Thoughts on Growing a Company

Between 2015 and 2019 Ingenuity Studios, where I worked, grew from about 20 people in 1 location to just under 200 in 3 locations. That's 10x in 4 years.

I recently met someone (not in the VFX industry) who is faced with the prospect of scaling-up their company 2x in the next 6 months. At the risk of being incredibly presumptuous, I couldn’t resist writing-down a few hard-won lessons from our days of rapid growth. It is by no means comprehensive, and only addresses a few specific points.

The demand for your resources will probably grow faster than your ability to add them, which means one day soon you’ll look around and see a lot of new people and new ways of doing things but still feel like it’s not enough.

As you add resources you will also increase the complexity of the organization. Very quickly your managers may find themselves with far too many decisions to make and far too many conflicting priorities to manage. This bottleneck will burn-out your managers, burn-out the people depending on them, and deprive your projects of what they need most of all: people’s attention.

The only way I know how to avoid this is by strongly investing in logistics (hiring pipeline, tools, and infrastructure) and building robust resource-management and decision-making systems. The exact make-up of those systems depends on your situation, but you should be aggressive and prepared to get it wrong a few times before you get it right.

The balancing act you will face will largely come down to the trade offs between robustness and efficiency. The more robust you are the more expensive and complex everything becomes, and the more lean-and-mean you are the more vulnerable you’ll be to mistakes and failures.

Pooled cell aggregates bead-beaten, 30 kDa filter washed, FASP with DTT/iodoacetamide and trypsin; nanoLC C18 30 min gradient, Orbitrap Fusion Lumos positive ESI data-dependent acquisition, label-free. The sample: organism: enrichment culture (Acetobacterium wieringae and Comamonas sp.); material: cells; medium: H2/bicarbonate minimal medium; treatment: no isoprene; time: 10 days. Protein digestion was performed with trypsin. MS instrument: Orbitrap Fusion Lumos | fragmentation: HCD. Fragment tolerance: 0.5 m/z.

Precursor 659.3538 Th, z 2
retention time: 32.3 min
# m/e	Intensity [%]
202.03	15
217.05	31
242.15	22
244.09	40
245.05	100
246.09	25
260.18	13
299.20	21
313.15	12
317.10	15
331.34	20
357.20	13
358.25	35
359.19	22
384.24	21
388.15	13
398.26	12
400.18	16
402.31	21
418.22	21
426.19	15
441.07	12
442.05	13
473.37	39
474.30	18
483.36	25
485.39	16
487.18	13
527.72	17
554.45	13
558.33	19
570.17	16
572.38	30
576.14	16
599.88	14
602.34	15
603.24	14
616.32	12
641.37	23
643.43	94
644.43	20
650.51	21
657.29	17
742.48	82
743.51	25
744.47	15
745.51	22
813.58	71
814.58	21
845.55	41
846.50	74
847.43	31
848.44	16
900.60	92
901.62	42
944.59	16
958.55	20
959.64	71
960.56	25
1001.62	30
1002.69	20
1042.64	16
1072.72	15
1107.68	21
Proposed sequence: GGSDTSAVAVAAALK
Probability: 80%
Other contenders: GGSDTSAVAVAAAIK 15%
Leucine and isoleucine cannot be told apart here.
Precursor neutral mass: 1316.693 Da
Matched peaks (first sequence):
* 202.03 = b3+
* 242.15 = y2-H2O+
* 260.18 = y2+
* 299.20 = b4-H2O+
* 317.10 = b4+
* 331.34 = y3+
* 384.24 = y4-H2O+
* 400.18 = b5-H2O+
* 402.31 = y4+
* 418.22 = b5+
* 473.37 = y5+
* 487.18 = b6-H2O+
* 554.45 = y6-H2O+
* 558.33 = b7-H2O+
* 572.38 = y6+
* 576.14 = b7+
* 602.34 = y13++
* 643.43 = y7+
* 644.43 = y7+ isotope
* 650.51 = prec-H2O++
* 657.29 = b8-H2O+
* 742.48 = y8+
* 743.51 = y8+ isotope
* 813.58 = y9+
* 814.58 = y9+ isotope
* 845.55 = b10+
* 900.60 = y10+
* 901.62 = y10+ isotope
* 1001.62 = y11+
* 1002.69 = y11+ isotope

Not only is it important to find the right balance, but you must be able to articulate that balance to your team. Team members who are in the dark as to why you’ve made the trade-offs you’ve made will tend to think (when they disagree with them) that you’re simply incompetent. These people will be very difficult to spot, faster to burn-out, and will become an element of resistance in the team’s forward progress.

Some of this is unavoidable because you’ll often have no choice but to do what is required and fix the mistakes and missteps later, that’s the price you pay for rapid growth. But you can fight the effects of these problems with something very simple: vision.

In a high-growth situation it is to your great advantage to be able to describe a vision of the future that your people feel they have a stake in, that they’re excited about, and that they find worthy of their efforts. That shared vision becomes a defensive layer over the team that protects it from the inevitable difficulties that come from rapid growth.

But above all, this kind of growth is a personal opportunity. To learn new skills, to be pushed out of comfort zones, to prove oneself. Growing a company 10x in roughly 6 years taught me a great many things. Not just about how to do the work and run the company but about myself. I am more confident, more compassionate, more patient, more willing to take risks, more invested in relationships, and better equipped for life in general. These are the lasting benefits of my investment in the company.

Good luck.